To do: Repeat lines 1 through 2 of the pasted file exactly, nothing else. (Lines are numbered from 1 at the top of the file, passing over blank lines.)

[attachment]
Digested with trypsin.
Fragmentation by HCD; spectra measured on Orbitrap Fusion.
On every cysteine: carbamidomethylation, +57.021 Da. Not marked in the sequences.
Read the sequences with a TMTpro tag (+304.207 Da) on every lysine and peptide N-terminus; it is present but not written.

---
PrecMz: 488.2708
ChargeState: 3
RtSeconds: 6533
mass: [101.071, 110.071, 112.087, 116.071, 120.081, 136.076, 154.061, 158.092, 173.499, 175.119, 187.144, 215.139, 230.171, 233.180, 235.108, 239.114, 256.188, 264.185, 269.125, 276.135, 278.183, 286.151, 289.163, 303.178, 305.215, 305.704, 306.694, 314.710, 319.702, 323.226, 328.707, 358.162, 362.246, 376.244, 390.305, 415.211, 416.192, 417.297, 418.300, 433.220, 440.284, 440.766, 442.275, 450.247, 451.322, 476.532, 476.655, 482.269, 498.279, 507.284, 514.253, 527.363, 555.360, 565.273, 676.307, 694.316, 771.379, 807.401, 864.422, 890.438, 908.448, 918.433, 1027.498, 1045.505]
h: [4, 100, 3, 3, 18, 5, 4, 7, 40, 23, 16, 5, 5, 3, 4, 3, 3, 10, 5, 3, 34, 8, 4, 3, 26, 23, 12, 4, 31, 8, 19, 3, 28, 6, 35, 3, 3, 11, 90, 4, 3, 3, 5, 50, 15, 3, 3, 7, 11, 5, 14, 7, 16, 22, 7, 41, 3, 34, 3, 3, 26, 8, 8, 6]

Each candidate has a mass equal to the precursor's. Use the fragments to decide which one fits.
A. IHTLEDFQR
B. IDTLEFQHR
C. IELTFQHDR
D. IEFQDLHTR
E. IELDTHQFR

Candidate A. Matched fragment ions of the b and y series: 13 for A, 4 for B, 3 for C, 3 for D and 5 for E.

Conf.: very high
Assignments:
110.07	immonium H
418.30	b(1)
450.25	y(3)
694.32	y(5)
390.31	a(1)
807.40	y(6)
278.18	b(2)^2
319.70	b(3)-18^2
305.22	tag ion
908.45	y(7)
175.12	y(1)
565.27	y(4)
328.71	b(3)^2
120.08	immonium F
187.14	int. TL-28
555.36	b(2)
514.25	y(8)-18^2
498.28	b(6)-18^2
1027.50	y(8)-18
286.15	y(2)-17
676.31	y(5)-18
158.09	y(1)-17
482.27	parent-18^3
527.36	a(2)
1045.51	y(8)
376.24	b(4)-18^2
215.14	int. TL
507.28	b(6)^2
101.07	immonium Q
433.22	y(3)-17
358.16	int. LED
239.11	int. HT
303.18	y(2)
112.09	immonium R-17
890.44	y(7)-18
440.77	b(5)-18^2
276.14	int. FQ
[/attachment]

Digested with trypsin.
Fragmentation by HCD; spectra measured on Orbitrap Fusion.